In 2016 the college released a new master plan for sustainable infrastructure, which analyzed a variety of options for both the heating system and its principal source of energy. In March, trustees approved a plan that modernizes Oberlin’s “energy district” approach, which uses a single source of heat and cooling for most campus buildings, as well as several nearby buildings that purchase their heating energy from the College.

In addition to geothermal heating and cooling and supporting infrastructure, the $140 million estimate also covers significant upgrades to the college’s electrical system and information technology infrastructure, which will cost less if combined with the geothermal project. Funding sources are expected to include long-term debt financing, federal grants, tax credits, and other possible outside sources, subject to trustee approval.

The thermal conversion begins with a transition from an outdated steam system to a “low-temperature,” closed-loop system that moves 120- to 140-degree water from the energy source and across campus, with much lower loss in temperature and water, and the flexibility to bring heat and cooling where it is most needed at any given moment. 

That system will require retrofitting heating systems within each building, as well as replacing more than 9 miles of underground piping across campus. Campus facilities leaders have said they will use this opportunity to upgrade other technologies within each building, including digital infrastructure and fire protection systems.

As that infrastructure work is underway, the project will convert the boiler plant to tap geothermal energy, using current equipment as a natural-gas backup, and culminate with the drilling and installation of the geothermal wells north of the college’s athletics practice fields. Drawing water through a closed loop from 600 feet underground, where the temperature is a constant 55 degrees Fahrenheit, pumps will then deliver it to state-of-the-art heat exchangers, which are boosted by electricity from Oberlin Municipal Power and Light and are nearly 90 percent carbon-free.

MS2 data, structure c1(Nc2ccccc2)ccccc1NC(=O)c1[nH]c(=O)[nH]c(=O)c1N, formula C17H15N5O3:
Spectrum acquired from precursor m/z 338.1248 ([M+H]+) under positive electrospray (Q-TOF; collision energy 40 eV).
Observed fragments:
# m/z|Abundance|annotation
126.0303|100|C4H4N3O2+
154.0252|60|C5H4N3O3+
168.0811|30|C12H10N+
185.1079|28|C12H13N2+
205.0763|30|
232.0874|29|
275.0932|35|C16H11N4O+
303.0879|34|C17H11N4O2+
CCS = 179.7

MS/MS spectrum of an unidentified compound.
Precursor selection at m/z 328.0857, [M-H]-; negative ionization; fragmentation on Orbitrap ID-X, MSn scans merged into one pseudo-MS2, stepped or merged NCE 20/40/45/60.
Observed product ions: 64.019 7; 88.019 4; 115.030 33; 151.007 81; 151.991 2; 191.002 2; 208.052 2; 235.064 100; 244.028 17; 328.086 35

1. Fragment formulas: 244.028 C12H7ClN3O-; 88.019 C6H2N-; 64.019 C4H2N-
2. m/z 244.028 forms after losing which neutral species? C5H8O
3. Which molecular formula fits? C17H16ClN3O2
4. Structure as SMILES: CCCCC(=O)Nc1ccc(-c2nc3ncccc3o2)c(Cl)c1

Work begins this summer with the conversion of buildings on South Campus, while they are not in use. The work will then proceed roughly clockwise, to West and Central Campus, and on to completion.

The transition also will reduce Oberlin’s water use by more than 5 million gallons per year, reduce sewer discharge by more than 4 million gallons per year, and improve campus energy efficiency by over 30%. 

In addition, there is potential to extend this carbon-neutral system to serve the broader community.  Throughout the planning process, college leaders have worked closely with city leaders. This additional geothermal heating source will better position the City of Oberlin to meet its City Climate Action Plan goals. 

This project is being done in partnership with Ever-Green Energy, a Minnesota-based company focused on advancing and operating energy systems.

For more information about the Sustainable Infrastructure Program including construction updates, visit